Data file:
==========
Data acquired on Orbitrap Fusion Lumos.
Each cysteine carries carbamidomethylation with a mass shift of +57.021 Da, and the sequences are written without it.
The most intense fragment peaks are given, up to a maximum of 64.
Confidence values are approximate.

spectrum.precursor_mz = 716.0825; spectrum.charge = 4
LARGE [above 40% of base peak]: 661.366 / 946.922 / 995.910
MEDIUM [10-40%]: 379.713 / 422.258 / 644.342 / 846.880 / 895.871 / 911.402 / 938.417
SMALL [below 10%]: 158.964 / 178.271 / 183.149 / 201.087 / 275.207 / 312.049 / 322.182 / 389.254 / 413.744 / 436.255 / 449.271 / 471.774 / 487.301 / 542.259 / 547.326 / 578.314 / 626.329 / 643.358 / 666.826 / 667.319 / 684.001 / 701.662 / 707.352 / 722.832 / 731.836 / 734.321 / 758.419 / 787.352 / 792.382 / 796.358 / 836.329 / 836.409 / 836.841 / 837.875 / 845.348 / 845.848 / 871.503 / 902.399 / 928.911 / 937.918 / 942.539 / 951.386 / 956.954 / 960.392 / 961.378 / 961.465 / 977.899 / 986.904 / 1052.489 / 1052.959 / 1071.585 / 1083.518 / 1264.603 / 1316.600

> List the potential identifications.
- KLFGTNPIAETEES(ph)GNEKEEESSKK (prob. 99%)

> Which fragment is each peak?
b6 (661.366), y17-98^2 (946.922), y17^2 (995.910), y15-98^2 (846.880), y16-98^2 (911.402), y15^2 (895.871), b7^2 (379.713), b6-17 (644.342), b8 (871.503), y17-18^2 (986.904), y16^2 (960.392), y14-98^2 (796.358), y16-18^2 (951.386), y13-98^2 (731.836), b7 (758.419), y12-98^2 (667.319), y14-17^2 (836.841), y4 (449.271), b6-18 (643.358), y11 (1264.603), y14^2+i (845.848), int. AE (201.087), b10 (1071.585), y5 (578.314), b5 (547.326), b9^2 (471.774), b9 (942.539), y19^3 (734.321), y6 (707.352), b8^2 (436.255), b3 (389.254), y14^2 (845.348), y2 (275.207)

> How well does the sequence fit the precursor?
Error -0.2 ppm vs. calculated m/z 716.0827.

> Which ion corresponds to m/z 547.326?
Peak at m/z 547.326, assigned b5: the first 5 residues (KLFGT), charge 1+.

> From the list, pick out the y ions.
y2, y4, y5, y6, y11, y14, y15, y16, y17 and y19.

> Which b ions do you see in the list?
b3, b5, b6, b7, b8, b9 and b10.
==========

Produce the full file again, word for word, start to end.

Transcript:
Data acquired on Orbitrap Fusion Lumos.
Each cysteine carries carbamidomethylation with a mass shift of +57.021 Da, and the sequences are written without it.
The most intense fragment peaks are given, up to a maximum of 64.
Confidence values are approximate.

spectrum.precursor_mz = 716.0825; spectrum.charge = 4
LARGE [above 40% of base peak]: 661.366 / 946.922 / 995.910
MEDIUM [10-40%]: 379.713 / 422.258 / 644.342 / 846.880 / 895.871 / 911.402 / 938.417
SMALL [below 10%]: 158.964 / 178.271 / 183.149 / 201.087 / 275.207 / 312.049 / 322.182 / 389.254 / 413.744 / 436.255 / 449.271 / 471.774 / 487.301 / 542.259 / 547.326 / 578.314 / 626.329 / 643.358 / 666.826 / 667.319 / 684.001 / 701.662 / 707.352 / 722.832 / 731.836 / 734.321 / 758.419 / 787.352 / 792.382 / 796.358 / 836.329 / 836.409 / 836.841 / 837.875 / 845.348 / 845.848 / 871.503 / 902.399 / 928.911 / 937.918 / 942.539 / 951.386 / 956.954 / 960.392 / 961.378 / 961.465 / 977.899 / 986.904 / 1052.489 / 1052.959 / 1071.585 / 1083.518 / 1264.603 / 1316.600

> List the potential identifications.
- KLFGTNPIAETEES(ph)GNEKEEESSKK (prob. 99%)

> Which fragment is each peak?
b6 (661.366), y17-98^2 (946.922), y17^2 (995.910), y15-98^2 (846.880), y16-98^2 (911.402), y15^2 (895.871), b7^2 (379.713), b6-17 (644.342), b8 (871.503), y17-18^2 (986.904), y16^2 (960.392), y14-98^2 (796.358), y16-18^2 (951.386), y13-98^2 (731.836), b7 (758.419), y12-98^2 (667.319), y14-17^2 (836.841), y4 (449.271), b6-18 (643.358), y11 (1264.603), y14^2+i (845.848), int. AE (201.087), b10 (1071.585), y5 (578.314), b5 (547.326), b9^2 (471.774), b9 (942.539), y19^3 (734.321), y6 (707.352), b8^2 (436.255), b3 (389.254), y14^2 (845.348), y2 (275.207)

> How well does the sequence fit the precursor?
Error -0.2 ppm vs. calculated m/z 716.0827.

> Which ion corresponds to m/z 547.326?
Peak at m/z 547.326, assigned b5: the first 5 residues (KLFGT), charge 1+.

> From the list, pick out the y ions.
y2, y4, y5, y6, y11, y14, y15, y16, y17 and y19.

> Which b ions do you see in the list?
b3, b5, b6, b7, b8, b9 and b10.